In the days after Ferguson, when the tear gas clouded the city, I burned with an anger I knew too well.
"Here goes another one," I told my roommates.
Amadou Diallo. Trayvon Martin. Kendrec McDade. Oscar Grant. John Crawford. Eric Garner. Now Michael Brown’s name had been added to the list of stolen black lives.
As I watched the footage of protesters staring down the armored vehicles, I could barely sit still. I was angry at the police for shooting down another unarmed black teenager and leaving his body in the street for four hours. At TV commentators for calling Brown a thug. At myself for feeling powerless, for not getting in my car and driving to Missouri to join the protests.
Every time I got on Facebook and Twitter, I encountered white people who would never understand. They said that a black man’s election to the White House proved that racism was over in this country. They insisted that Brown’s death was not racial, that the protesters shouldn’t be complaining.
How dare these people dictate to us what was and was not justifiable rage?
“Walk 400 years in our shoes,” said a friend of mine, “and then see if you have to ask why our feet hurt.”
The two sides of my identity are at war.
I’m an American, so the justice system is designed to protect me. But I’m a black person, too, which means that same justice system is killing me.
For years, I have struggled to reconcile this dual identity.
W.E.B. DuBois called it double consciousness. In “The Souls of Black Folks,” DuBois puts it like this:
“It is a peculiar sensation, this double-consciousness, this sense of always looking at oneself through the eyes of others, of measuring one’s soul by the tape of a world that looks on in amused contempt and pity. One ever feels his two-ness, an American, a Negro; two souls, two thoughts, two unreconciled strivings; two warring ideals in one dark body, whose dogged strength alone keeps it from being torn asunder.”
Where, then, does that leave me?
I’m 20 years old, and I’m already tired.
My backstory is not tragic. The fact is, I grew up in a bubble.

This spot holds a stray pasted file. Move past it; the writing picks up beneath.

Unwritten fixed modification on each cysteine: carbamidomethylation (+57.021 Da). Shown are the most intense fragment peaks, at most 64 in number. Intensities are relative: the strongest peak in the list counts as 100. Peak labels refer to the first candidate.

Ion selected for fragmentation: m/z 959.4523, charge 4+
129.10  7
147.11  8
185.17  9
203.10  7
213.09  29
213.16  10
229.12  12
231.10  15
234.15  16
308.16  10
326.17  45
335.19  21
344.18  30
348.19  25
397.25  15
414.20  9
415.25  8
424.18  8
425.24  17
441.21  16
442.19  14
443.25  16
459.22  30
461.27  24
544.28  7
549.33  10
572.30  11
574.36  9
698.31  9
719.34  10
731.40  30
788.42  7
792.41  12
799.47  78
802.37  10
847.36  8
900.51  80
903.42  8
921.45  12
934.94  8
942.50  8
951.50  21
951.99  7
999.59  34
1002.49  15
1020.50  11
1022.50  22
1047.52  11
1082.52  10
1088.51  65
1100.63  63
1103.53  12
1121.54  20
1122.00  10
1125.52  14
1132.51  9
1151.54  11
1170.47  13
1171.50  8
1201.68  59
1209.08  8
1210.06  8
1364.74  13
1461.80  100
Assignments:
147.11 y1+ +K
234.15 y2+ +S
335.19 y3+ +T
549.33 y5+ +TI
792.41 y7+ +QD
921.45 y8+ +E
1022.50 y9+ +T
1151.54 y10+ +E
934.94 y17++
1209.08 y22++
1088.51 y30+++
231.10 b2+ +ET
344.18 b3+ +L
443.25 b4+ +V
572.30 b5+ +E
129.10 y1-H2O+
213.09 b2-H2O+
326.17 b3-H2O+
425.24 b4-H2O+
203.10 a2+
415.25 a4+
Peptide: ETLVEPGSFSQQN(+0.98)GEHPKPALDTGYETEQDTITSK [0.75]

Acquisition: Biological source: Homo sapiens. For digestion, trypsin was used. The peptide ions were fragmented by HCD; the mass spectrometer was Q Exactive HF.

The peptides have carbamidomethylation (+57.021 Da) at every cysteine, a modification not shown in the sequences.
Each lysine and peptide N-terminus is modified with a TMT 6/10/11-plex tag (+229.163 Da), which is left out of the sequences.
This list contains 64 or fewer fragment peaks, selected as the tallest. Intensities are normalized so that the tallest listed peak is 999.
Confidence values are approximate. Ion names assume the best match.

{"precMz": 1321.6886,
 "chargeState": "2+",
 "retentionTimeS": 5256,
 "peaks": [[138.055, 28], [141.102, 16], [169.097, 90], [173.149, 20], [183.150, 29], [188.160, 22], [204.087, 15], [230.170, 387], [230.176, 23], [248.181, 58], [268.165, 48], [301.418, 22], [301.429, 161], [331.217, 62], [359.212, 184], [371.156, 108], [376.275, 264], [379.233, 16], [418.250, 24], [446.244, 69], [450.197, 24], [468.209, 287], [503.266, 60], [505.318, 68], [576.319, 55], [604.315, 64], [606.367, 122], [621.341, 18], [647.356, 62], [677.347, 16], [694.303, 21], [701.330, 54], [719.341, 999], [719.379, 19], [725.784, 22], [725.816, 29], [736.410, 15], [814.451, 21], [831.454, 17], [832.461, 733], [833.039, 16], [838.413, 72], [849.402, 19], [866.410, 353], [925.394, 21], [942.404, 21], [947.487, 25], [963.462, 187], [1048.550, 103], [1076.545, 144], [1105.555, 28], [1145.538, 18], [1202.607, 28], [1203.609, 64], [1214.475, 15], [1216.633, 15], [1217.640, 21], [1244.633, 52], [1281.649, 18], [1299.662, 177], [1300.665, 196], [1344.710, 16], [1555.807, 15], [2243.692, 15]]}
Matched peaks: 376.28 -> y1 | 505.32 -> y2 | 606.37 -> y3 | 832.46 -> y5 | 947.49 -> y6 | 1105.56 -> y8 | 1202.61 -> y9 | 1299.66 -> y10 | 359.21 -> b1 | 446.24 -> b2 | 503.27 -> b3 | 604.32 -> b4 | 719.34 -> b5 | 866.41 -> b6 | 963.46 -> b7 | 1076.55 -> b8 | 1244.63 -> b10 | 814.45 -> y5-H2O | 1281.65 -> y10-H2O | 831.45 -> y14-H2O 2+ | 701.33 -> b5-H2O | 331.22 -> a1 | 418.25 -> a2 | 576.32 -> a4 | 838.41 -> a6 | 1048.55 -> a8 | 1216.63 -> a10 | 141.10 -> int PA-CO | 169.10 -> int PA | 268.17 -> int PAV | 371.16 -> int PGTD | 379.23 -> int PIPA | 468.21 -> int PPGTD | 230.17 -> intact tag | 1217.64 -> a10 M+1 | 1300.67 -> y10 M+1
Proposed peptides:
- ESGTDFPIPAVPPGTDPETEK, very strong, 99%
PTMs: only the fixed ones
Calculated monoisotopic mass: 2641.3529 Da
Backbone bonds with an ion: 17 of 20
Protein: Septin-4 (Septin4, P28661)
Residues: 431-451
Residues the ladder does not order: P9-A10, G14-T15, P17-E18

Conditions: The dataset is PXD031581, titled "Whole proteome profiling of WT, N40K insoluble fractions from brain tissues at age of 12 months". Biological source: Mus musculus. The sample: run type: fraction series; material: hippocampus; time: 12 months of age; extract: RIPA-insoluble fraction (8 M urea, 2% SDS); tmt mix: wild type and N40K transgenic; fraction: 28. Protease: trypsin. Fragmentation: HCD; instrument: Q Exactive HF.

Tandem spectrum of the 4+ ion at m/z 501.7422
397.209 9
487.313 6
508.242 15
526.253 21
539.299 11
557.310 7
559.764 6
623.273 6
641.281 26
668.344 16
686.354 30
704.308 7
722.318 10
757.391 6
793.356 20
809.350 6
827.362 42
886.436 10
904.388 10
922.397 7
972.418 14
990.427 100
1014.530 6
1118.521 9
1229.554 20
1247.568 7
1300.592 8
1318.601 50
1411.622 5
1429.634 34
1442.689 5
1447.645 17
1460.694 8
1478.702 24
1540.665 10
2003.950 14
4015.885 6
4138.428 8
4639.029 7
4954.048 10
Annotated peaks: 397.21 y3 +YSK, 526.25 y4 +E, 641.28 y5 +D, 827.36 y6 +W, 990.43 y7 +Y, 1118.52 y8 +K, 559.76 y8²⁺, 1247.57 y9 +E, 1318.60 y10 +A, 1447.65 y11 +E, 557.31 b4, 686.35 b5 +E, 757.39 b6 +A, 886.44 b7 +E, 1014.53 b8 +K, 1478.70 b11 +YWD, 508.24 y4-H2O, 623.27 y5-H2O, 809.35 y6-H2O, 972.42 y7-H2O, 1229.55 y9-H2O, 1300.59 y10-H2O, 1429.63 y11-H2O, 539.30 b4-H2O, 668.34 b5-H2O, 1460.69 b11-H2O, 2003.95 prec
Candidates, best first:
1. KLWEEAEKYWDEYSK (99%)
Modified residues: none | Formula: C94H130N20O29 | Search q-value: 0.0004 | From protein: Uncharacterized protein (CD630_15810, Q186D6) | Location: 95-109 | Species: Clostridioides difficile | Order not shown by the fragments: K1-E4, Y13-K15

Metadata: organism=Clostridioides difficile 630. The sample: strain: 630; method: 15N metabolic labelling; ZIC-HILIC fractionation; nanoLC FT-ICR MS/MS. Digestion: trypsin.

I was born and raised on the west side of Indianapolis, in a predominantly white, working-class neighborhood, not far from the Speedway, nestled safely between the suburbs and the hood.
The bubble wasn’t just geographic. My mother, whose dad was in the Army, had spent much of her life outside of the continental United States and had barely experienced the racial tensions of the 1960s and 1970s. As I grew up, race wasn’t a huge part of the family dialogue. Mom told me that on a military base, folks rarely saw color. They were all too busy just trying to get by.
That was the way I learned to see the world, without the need to divide everything into black and white. I was proud of being African-American, but it didn’t define me. I knew that I was more than the color of my skin.
My real education on how the rest of the world saw race began during my senior year of high school.
I was 17, and my best friends and I were hunting for prom dresses. We drove to a nearby neighborhood, cushier than ours, to visit a shop called Bare Necessities Bridal . We walked in, the only customers in the store, excited to be together and to try on fancy dresses. I was determined to find something that made me look like Gabrielle Union. I didn’t usually dress up, but when I made my entrance at the prom, I wanted to be a dime – a 10, you know. That was my end game.
A white-haired woman, super old to my teenage eyes, sat on a stool near the back. She didn’t greet us. She didn’t speak a word until 10 minutes later, when I picked up a white dress that looked just like the gown Hilary Duff wore in “A Cinderella Story.” The woman walked toward me and eased the dress out of my hands.
“Don’t you want to try on something else — something less ?expensive, maybe? You wouldn’t want to get it dirty, after all.”
I didn’t know what to say. My friends and I walked out.
My next lesson came the following summer, just before I left for college.
I played on an ultimate frisbee team with my big brother. It was fun. Every week, Jon and I made the half-hour drive to practice on the southern outskirts of Indy.
I didn’t pay much attention to the fact that we were the only two black folks out there. Not just on our team, but in the entire league. Coming off of my senior year at Ben Davis High, I was used to being a black face in a sea of white. I had won trophies in debate, performed in show choir and played varsity tennis for four years straight.